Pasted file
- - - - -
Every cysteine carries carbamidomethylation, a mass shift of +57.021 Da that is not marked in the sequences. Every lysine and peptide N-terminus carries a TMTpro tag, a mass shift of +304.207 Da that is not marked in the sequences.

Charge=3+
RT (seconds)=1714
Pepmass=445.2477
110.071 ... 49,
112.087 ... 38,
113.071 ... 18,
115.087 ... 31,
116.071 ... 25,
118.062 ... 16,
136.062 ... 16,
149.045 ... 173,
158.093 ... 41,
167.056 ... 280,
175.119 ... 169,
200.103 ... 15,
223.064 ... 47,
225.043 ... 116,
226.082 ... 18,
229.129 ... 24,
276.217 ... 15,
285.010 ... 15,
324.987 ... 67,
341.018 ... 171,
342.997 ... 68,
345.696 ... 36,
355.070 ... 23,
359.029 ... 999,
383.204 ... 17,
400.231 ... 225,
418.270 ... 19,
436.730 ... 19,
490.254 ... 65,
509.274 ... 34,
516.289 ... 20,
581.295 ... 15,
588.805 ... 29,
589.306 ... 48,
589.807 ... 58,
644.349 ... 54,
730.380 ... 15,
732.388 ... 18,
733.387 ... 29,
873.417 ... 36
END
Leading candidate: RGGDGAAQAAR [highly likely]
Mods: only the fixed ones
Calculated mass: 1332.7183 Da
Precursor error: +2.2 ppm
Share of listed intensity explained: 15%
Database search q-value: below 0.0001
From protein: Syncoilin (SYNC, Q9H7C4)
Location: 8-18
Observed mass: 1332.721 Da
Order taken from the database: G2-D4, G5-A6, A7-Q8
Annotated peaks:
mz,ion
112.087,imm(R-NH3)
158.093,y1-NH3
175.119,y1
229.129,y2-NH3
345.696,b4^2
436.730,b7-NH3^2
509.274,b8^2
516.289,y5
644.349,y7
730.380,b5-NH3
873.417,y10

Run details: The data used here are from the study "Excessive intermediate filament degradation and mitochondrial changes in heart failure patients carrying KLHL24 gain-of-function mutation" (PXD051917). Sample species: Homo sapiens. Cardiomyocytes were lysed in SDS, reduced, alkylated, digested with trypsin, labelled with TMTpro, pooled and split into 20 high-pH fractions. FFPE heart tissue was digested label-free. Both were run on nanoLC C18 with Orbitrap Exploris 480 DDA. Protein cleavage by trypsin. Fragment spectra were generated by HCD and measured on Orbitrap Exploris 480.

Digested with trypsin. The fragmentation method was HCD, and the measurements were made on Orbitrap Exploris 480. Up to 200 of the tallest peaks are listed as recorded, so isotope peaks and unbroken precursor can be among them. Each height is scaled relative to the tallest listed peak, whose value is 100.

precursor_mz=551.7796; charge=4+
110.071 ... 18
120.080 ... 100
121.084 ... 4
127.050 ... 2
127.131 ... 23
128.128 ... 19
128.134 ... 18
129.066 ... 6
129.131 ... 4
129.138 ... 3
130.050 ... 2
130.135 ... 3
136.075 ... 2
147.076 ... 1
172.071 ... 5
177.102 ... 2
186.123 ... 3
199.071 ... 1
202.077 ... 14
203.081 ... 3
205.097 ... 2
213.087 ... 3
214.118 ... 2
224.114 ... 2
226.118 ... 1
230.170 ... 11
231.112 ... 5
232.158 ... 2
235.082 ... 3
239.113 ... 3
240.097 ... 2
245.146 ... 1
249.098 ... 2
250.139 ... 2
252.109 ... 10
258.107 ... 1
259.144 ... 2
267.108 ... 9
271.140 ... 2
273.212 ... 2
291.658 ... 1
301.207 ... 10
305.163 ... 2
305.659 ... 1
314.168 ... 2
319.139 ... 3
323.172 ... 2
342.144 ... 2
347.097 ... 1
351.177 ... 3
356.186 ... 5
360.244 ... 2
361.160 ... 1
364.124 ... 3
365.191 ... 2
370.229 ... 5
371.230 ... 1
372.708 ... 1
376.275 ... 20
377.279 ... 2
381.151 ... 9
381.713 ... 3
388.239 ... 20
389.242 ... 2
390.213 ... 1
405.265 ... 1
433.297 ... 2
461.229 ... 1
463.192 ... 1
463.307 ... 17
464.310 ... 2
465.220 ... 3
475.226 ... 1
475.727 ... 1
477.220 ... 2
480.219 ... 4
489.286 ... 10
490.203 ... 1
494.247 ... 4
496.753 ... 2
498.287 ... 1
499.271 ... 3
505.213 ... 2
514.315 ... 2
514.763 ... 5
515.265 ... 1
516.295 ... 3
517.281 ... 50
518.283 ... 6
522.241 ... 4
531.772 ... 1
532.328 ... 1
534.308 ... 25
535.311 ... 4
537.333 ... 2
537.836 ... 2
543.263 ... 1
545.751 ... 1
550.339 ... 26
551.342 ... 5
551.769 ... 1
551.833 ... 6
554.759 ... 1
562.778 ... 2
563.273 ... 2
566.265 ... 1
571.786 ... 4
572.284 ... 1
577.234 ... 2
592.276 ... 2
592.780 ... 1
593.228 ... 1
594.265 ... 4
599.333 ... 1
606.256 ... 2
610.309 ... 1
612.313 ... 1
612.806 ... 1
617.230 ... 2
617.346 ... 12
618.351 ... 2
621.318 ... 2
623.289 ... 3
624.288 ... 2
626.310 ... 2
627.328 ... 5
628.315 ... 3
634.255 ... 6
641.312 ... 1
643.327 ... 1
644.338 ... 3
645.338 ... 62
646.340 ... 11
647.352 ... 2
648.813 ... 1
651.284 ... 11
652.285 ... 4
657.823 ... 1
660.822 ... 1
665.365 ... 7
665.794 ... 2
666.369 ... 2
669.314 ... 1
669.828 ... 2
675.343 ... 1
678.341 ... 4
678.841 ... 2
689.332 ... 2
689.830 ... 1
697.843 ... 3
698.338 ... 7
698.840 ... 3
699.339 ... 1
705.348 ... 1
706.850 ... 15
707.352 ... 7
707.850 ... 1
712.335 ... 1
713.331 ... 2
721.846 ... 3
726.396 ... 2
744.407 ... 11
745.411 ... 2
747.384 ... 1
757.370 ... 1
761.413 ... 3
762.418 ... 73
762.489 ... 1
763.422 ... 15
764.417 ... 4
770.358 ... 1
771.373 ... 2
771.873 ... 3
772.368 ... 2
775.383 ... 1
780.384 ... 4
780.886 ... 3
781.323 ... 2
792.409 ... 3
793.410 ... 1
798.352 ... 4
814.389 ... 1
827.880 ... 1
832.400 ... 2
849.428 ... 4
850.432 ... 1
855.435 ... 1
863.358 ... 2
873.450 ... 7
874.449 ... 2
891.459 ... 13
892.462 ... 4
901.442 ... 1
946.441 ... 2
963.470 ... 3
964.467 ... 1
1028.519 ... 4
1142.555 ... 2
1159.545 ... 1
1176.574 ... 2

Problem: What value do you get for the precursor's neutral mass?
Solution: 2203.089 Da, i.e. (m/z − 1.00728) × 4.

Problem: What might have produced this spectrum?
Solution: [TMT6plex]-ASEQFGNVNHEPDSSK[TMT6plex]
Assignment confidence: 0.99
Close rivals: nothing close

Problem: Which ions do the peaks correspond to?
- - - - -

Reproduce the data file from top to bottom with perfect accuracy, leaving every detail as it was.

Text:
Every cysteine carries carbamidomethylation, a mass shift of +57.021 Da that is not marked in the sequences. Every lysine and peptide N-terminus carries a TMTpro tag, a mass shift of +304.207 Da that is not marked in the sequences.

Charge=3+
RT (seconds)=1714
Pepmass=445.2477
110.071 ... 49,
112.087 ... 38,
113.071 ... 18,
115.087 ... 31,
116.071 ... 25,
118.062 ... 16,
136.062 ... 16,
149.045 ... 173,
158.093 ... 41,
167.056 ... 280,
175.119 ... 169,
200.103 ... 15,
223.064 ... 47,
225.043 ... 116,
226.082 ... 18,
229.129 ... 24,
276.217 ... 15,
285.010 ... 15,
324.987 ... 67,
341.018 ... 171,
342.997 ... 68,
345.696 ... 36,
355.070 ... 23,
359.029 ... 999,
383.204 ... 17,
400.231 ... 225,
418.270 ... 19,
436.730 ... 19,
490.254 ... 65,
509.274 ... 34,
516.289 ... 20,
581.295 ... 15,
588.805 ... 29,
589.306 ... 48,
589.807 ... 58,
644.349 ... 54,
730.380 ... 15,
732.388 ... 18,
733.387 ... 29,
873.417 ... 36
END
Leading candidate: RGGDGAAQAAR [highly likely]
Mods: only the fixed ones
Calculated mass: 1332.7183 Da
Precursor error: +2.2 ppm
Share of listed intensity explained: 15%
Database search q-value: below 0.0001
From protein: Syncoilin (SYNC, Q9H7C4)
Location: 8-18
Observed mass: 1332.721 Da
Order taken from the database: G2-D4, G5-A6, A7-Q8
Annotated peaks:
mz,ion
112.087,imm(R-NH3)
158.093,y1-NH3
175.119,y1
229.129,y2-NH3
345.696,b4^2
436.730,b7-NH3^2
509.274,b8^2
516.289,y5
644.349,y7
730.380,b5-NH3
873.417,y10

Run details: The data used here are from the study "Excessive intermediate filament degradation and mitochondrial changes in heart failure patients carrying KLHL24 gain-of-function mutation" (PXD051917). Sample species: Homo sapiens. Cardiomyocytes were lysed in SDS, reduced, alkylated, digested with trypsin, labelled with TMTpro, pooled and split into 20 high-pH fractions. FFPE heart tissue was digested label-free. Both were run on nanoLC C18 with Orbitrap Exploris 480 DDA. Protein cleavage by trypsin. Fragment spectra were generated by HCD and measured on Orbitrap Exploris 480.

Digested with trypsin. The fragmentation method was HCD, and the measurements were made on Orbitrap Exploris 480. Up to 200 of the tallest peaks are listed as recorded, so isotope peaks and unbroken precursor can be among them. Each height is scaled relative to the tallest listed peak, whose value is 100.

precursor_mz=551.7796; charge=4+
110.071 ... 18
120.080 ... 100
121.084 ... 4
127.050 ... 2
127.131 ... 23
128.128 ... 19
128.134 ... 18
129.066 ... 6
129.131 ... 4
129.138 ... 3
130.050 ... 2
130.135 ... 3
136.075 ... 2
147.076 ... 1
172.071 ... 5
177.102 ... 2
186.123 ... 3
199.071 ... 1
202.077 ... 14
203.081 ... 3
205.097 ... 2
213.087 ... 3
214.118 ... 2
224.114 ... 2
226.118 ... 1
230.170 ... 11
231.112 ... 5
232.158 ... 2
235.082 ... 3
239.113 ... 3
240.097 ... 2
245.146 ... 1
249.098 ... 2
250.139 ... 2
252.109 ... 10
258.107 ... 1
259.144 ... 2
267.108 ... 9
271.140 ... 2
273.212 ... 2
291.658 ... 1
301.207 ... 10
305.163 ... 2
305.659 ... 1
314.168 ... 2
319.139 ... 3
323.172 ... 2
342.144 ... 2
347.097 ... 1
351.177 ... 3
356.186 ... 5
360.244 ... 2
361.160 ... 1
364.124 ... 3
365.191 ... 2
370.229 ... 5
371.230 ... 1
372.708 ... 1
376.275 ... 20
377.279 ... 2
381.151 ... 9
381.713 ... 3
388.239 ... 20
389.242 ... 2
390.213 ... 1
405.265 ... 1
433.297 ... 2
461.229 ... 1
463.192 ... 1
463.307 ... 17
464.310 ... 2
465.220 ... 3
475.226 ... 1
475.727 ... 1
477.220 ... 2
480.219 ... 4
489.286 ... 10
490.203 ... 1
494.247 ... 4
496.753 ... 2
498.287 ... 1
499.271 ... 3
505.213 ... 2
514.315 ... 2
514.763 ... 5
515.265 ... 1
516.295 ... 3
517.281 ... 50
518.283 ... 6
522.241 ... 4
531.772 ... 1
532.328 ... 1
534.308 ... 25
535.311 ... 4
537.333 ... 2
537.836 ... 2
543.263 ... 1
545.751 ... 1
550.339 ... 26
551.342 ... 5
551.769 ... 1
551.833 ... 6
554.759 ... 1
562.778 ... 2
563.273 ... 2
566.265 ... 1
571.786 ... 4
572.284 ... 1
577.234 ... 2
592.276 ... 2
592.780 ... 1
593.228 ... 1
594.265 ... 4
599.333 ... 1
606.256 ... 2
610.309 ... 1
612.313 ... 1
612.806 ... 1
617.230 ... 2
617.346 ... 12
618.351 ... 2
621.318 ... 2
623.289 ... 3
624.288 ... 2
626.310 ... 2
627.328 ... 5
628.315 ... 3
634.255 ... 6
641.312 ... 1
643.327 ... 1
644.338 ... 3
645.338 ... 62
646.340 ... 11
647.352 ... 2
648.813 ... 1
651.284 ... 11
652.285 ... 4
657.823 ... 1
660.822 ... 1
665.365 ... 7
665.794 ... 2
666.369 ... 2
669.314 ... 1
669.828 ... 2
675.343 ... 1
678.341 ... 4
678.841 ... 2
689.332 ... 2
689.830 ... 1
697.843 ... 3
698.338 ... 7
698.840 ... 3
699.339 ... 1
705.348 ... 1
706.850 ... 15
707.352 ... 7
707.850 ... 1
712.335 ... 1
713.331 ... 2
721.846 ... 3
726.396 ... 2
744.407 ... 11
745.411 ... 2
747.384 ... 1
757.370 ... 1
761.413 ... 3
762.418 ... 73
762.489 ... 1
763.422 ... 15
764.417 ... 4
770.358 ... 1
771.373 ... 2
771.873 ... 3
772.368 ... 2
775.383 ... 1
780.384 ... 4
780.886 ... 3
781.323 ... 2
792.409 ... 3
793.410 ... 1
798.352 ... 4
814.389 ... 1
827.880 ... 1
832.400 ... 2
849.428 ... 4
850.432 ... 1
855.435 ... 1
863.358 ... 2
873.450 ... 7
874.449 ... 2
891.459 ... 13
892.462 ... 4
901.442 ... 1
946.441 ... 2
963.470 ... 3
964.467 ... 1
1028.519 ... 4
1142.555 ... 2
1159.545 ... 1
1176.574 ... 2

Problem: What value do you get for the precursor's neutral mass?
Solution: 2203.089 Da, i.e. (m/z − 1.00728) × 4.

Problem: What might have produced this spectrum?
Solution: [TMT6plex]-ASEQFGNVNHEPDSSK[TMT6plex]
Assignment confidence: 0.99
Close rivals: nothing close

Problem: Which ions do the peaks correspond to?